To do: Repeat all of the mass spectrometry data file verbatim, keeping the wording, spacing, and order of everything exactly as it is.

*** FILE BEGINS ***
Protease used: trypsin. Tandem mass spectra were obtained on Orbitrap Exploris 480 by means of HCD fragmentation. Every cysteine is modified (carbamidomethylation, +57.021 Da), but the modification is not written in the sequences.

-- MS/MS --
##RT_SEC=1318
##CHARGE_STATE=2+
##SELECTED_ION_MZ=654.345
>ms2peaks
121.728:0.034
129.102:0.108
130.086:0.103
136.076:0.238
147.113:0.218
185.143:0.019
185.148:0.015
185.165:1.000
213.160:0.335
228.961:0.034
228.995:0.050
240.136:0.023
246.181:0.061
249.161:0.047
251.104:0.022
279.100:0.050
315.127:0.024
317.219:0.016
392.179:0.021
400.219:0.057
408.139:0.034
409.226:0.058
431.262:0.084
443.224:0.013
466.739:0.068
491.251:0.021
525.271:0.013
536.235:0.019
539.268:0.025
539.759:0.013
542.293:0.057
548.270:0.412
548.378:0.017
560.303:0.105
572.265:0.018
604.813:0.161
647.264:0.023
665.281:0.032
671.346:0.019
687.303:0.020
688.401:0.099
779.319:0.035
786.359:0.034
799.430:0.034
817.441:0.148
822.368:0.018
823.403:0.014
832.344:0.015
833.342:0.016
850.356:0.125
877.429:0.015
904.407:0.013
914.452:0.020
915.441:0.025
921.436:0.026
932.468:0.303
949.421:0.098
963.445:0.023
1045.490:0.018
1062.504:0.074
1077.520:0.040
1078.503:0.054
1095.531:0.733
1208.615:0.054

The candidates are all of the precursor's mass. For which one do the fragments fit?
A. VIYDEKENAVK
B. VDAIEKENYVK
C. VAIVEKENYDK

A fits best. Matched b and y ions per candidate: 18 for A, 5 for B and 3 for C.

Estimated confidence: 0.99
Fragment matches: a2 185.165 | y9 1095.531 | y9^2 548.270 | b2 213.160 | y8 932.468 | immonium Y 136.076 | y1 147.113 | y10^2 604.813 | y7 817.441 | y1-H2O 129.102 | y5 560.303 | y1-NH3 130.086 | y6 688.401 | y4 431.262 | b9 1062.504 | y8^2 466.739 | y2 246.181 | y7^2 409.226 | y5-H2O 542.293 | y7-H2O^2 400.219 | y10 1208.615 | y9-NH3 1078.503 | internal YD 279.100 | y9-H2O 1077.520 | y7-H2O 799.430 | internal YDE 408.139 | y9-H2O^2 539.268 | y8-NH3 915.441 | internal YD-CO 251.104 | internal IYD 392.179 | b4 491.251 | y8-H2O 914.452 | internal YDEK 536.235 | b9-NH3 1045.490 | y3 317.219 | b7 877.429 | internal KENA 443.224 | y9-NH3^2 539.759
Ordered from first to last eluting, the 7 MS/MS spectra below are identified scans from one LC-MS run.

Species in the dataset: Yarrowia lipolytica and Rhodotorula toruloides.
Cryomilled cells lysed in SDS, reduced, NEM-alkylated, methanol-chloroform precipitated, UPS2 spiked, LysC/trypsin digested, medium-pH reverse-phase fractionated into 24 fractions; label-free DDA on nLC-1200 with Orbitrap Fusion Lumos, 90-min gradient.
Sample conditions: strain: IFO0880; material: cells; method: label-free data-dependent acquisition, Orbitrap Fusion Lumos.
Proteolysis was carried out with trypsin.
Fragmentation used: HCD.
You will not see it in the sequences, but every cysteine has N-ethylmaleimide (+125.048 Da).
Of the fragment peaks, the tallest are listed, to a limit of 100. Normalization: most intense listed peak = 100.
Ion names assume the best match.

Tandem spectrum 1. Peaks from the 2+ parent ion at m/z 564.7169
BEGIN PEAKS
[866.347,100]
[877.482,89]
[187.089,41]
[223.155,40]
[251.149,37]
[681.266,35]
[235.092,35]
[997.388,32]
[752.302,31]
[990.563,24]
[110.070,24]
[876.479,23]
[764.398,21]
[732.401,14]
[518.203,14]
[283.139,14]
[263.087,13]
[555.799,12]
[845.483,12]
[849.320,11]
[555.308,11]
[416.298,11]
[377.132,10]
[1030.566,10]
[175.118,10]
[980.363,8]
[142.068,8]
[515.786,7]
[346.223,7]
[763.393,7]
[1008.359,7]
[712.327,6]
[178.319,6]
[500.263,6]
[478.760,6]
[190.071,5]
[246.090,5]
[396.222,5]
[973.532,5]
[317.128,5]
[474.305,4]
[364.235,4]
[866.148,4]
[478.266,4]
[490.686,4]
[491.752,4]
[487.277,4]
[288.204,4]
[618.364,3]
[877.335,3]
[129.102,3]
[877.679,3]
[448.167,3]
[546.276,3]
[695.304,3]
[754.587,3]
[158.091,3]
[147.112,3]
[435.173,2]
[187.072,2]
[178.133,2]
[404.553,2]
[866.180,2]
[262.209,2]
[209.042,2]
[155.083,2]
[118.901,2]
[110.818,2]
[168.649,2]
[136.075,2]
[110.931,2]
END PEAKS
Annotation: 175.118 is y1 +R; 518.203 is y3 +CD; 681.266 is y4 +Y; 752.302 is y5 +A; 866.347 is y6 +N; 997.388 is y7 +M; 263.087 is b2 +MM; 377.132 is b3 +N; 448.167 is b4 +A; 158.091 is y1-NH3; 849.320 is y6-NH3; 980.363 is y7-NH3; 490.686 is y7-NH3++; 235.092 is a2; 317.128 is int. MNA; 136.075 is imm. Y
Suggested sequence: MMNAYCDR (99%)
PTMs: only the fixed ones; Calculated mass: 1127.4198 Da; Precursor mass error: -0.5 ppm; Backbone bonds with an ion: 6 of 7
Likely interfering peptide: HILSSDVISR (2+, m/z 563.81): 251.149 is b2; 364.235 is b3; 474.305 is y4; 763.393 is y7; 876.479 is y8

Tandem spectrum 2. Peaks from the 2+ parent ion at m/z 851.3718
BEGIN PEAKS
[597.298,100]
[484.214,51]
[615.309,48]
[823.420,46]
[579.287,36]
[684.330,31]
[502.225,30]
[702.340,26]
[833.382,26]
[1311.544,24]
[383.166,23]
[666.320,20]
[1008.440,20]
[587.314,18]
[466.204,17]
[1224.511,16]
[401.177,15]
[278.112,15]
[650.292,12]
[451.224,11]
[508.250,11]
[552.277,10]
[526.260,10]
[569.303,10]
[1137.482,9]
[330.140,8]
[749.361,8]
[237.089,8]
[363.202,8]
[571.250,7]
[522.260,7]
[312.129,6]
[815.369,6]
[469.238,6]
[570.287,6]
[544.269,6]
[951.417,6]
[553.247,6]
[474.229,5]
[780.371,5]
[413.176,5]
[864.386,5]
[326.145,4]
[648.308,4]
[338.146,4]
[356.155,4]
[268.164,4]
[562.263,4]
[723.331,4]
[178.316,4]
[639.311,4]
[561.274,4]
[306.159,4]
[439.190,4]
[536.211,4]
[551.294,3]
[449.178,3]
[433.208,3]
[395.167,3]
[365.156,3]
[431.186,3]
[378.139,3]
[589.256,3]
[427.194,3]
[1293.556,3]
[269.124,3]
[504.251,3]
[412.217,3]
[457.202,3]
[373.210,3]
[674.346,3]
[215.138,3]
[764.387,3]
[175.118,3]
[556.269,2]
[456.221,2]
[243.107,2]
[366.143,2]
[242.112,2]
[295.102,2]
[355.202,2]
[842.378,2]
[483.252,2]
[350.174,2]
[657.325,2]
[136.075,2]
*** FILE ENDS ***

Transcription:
Protease used: trypsin. Tandem mass spectra were obtained on Orbitrap Exploris 480 by means of HCD fragmentation. Every cysteine is modified (carbamidomethylation, +57.021 Da), but the modification is not written in the sequences.

-- MS/MS --
##RT_SEC=1318
##CHARGE_STATE=2+
##SELECTED_ION_MZ=654.345
>ms2peaks
121.728:0.034
129.102:0.108
130.086:0.103
136.076:0.238
147.113:0.218
185.143:0.019
185.148:0.015
185.165:1.000
213.160:0.335
228.961:0.034
228.995:0.050
240.136:0.023
246.181:0.061
249.161:0.047
251.104:0.022
279.100:0.050
315.127:0.024
317.219:0.016
392.179:0.021
400.219:0.057
408.139:0.034
409.226:0.058
431.262:0.084
443.224:0.013
466.739:0.068
491.251:0.021
525.271:0.013
536.235:0.019
539.268:0.025
539.759:0.013
542.293:0.057
548.270:0.412
548.378:0.017
560.303:0.105
572.265:0.018
604.813:0.161
647.264:0.023
665.281:0.032
671.346:0.019
687.303:0.020
688.401:0.099
779.319:0.035
786.359:0.034
799.430:0.034
817.441:0.148
822.368:0.018
823.403:0.014
832.344:0.015
833.342:0.016
850.356:0.125
877.429:0.015
904.407:0.013
914.452:0.020
915.441:0.025
921.436:0.026
932.468:0.303
949.421:0.098
963.445:0.023
1045.490:0.018
1062.504:0.074
1077.520:0.040
1078.503:0.054
1095.531:0.733
1208.615:0.054

The candidates are all of the precursor's mass. For which one do the fragments fit?
A. VIYDEKENAVK
B. VDAIEKENYVK
C. VAIVEKENYDK

A fits best. Matched b and y ions per candidate: 18 for A, 5 for B and 3 for C.

Estimated confidence: 0.99
Fragment matches: a2 185.165 | y9 1095.531 | y9^2 548.270 | b2 213.160 | y8 932.468 | immonium Y 136.076 | y1 147.113 | y10^2 604.813 | y7 817.441 | y1-H2O 129.102 | y5 560.303 | y1-NH3 130.086 | y6 688.401 | y4 431.262 | b9 1062.504 | y8^2 466.739 | y2 246.181 | y7^2 409.226 | y5-H2O 542.293 | y7-H2O^2 400.219 | y10 1208.615 | y9-NH3 1078.503 | internal YD 279.100 | y9-H2O 1077.520 | y7-H2O 799.430 | internal YDE 408.139 | y9-H2O^2 539.268 | y8-NH3 915.441 | internal YD-CO 251.104 | internal IYD 392.179 | b4 491.251 | y8-H2O 914.452 | internal YDEK 536.235 | b9-NH3 1045.490 | y3 317.219 | b7 877.429 | internal KENA 443.224 | y9-NH3^2 539.759
Ordered from first to last eluting, the 7 MS/MS spectra below are identified scans from one LC-MS run.

Species in the dataset: Yarrowia lipolytica and Rhodotorula toruloides.
Cryomilled cells lysed in SDS, reduced, NEM-alkylated, methanol-chloroform precipitated, UPS2 spiked, LysC/trypsin digested, medium-pH reverse-phase fractionated into 24 fractions; label-free DDA on nLC-1200 with Orbitrap Fusion Lumos, 90-min gradient.
Sample conditions: strain: IFO0880; material: cells; method: label-free data-dependent acquisition, Orbitrap Fusion Lumos.
Proteolysis was carried out with trypsin.
Fragmentation used: HCD.
You will not see it in the sequences, but every cysteine has N-ethylmaleimide (+125.048 Da).
Of the fragment peaks, the tallest are listed, to a limit of 100. Normalization: most intense listed peak = 100.
Ion names assume the best match.

Tandem spectrum 1. Peaks from the 2+ parent ion at m/z 564.7169
BEGIN PEAKS
[866.347,100]
[877.482,89]
[187.089,41]
[223.155,40]
[251.149,37]
[681.266,35]
[235.092,35]
[997.388,32]
[752.302,31]
[990.563,24]
[110.070,24]
[876.479,23]
[764.398,21]
[732.401,14]
[518.203,14]
[283.139,14]
[263.087,13]
[555.799,12]
[845.483,12]
[849.320,11]
[555.308,11]
[416.298,11]
[377.132,10]
[1030.566,10]
[175.118,10]
[980.363,8]
[142.068,8]
[515.786,7]
[346.223,7]
[763.393,7]
[1008.359,7]
[712.327,6]
[178.319,6]
[500.263,6]
[478.760,6]
[190.071,5]
[246.090,5]
[396.222,5]
[973.532,5]
[317.128,5]
[474.305,4]
[364.235,4]
[866.148,4]
[478.266,4]
[490.686,4]
[491.752,4]
[487.277,4]
[288.204,4]
[618.364,3]
[877.335,3]
[129.102,3]
[877.679,3]
[448.167,3]
[546.276,3]
[695.304,3]
[754.587,3]
[158.091,3]
[147.112,3]
[435.173,2]
[187.072,2]
[178.133,2]
[404.553,2]
[866.180,2]
[262.209,2]
[209.042,2]
[155.083,2]
[118.901,2]
[110.818,2]
[168.649,2]
[136.075,2]
[110.931,2]
END PEAKS
Annotation: 175.118 is y1 +R; 518.203 is y3 +CD; 681.266 is y4 +Y; 752.302 is y5 +A; 866.347 is y6 +N; 997.388 is y7 +M; 263.087 is b2 +MM; 377.132 is b3 +N; 448.167 is b4 +A; 158.091 is y1-NH3; 849.320 is y6-NH3; 980.363 is y7-NH3; 490.686 is y7-NH3++; 235.092 is a2; 317.128 is int. MNA; 136.075 is imm. Y
Suggested sequence: MMNAYCDR (99%)
PTMs: only the fixed ones; Calculated mass: 1127.4198 Da; Precursor mass error: -0.5 ppm; Backbone bonds with an ion: 6 of 7
Likely interfering peptide: HILSSDVISR (2+, m/z 563.81): 251.149 is b2; 364.235 is b3; 474.305 is y4; 763.393 is y7; 876.479 is y8

Tandem spectrum 2. Peaks from the 2+ parent ion at m/z 851.3718
BEGIN PEAKS
[597.298,100]
[484.214,51]
[615.309,48]
[823.420,46]
[579.287,36]
[684.330,31]
[502.225,30]
[702.340,26]
[833.382,26]
[1311.544,24]
[383.166,23]
[666.320,20]
[1008.440,20]
[587.314,18]
[466.204,17]
[1224.511,16]
[401.177,15]
[278.112,15]
[650.292,12]
[451.224,11]
[508.250,11]
[552.277,10]
[526.260,10]
[569.303,10]
[1137.482,9]
[330.140,8]
[749.361,8]
[237.089,8]
[363.202,8]
[571.250,7]
[522.260,7]
[312.129,6]
[815.369,6]
[469.238,6]
[570.287,6]
[544.269,6]
[951.417,6]
[553.247,6]
[474.229,5]
[780.371,5]
[413.176,5]
[864.386,5]
[326.145,4]
[648.308,4]
[338.146,4]
[356.155,4]
[268.164,4]
[562.263,4]
[723.331,4]
[178.316,4]
[639.311,4]
[561.274,4]
[306.159,4]
[439.190,4]
[536.211,4]
[551.294,3]
[449.178,3]
[433.208,3]
[395.167,3]
[365.156,3]
[431.186,3]
[378.139,3]
[589.256,3]
[427.194,3]
[1293.556,3]
[269.124,3]
[504.251,3]
[412.217,3]
[457.202,3]
[373.210,3]
[674.346,3]
[215.138,3]
[764.387,3]
[175.118,3]
[556.269,2]
[456.221,2]
[243.107,2]
[366.143,2]
[242.112,2]
[295.102,2]
[355.202,2]
[842.378,2]
[483.252,2]
[350.174,2]
[657.325,2]
[136.075,2]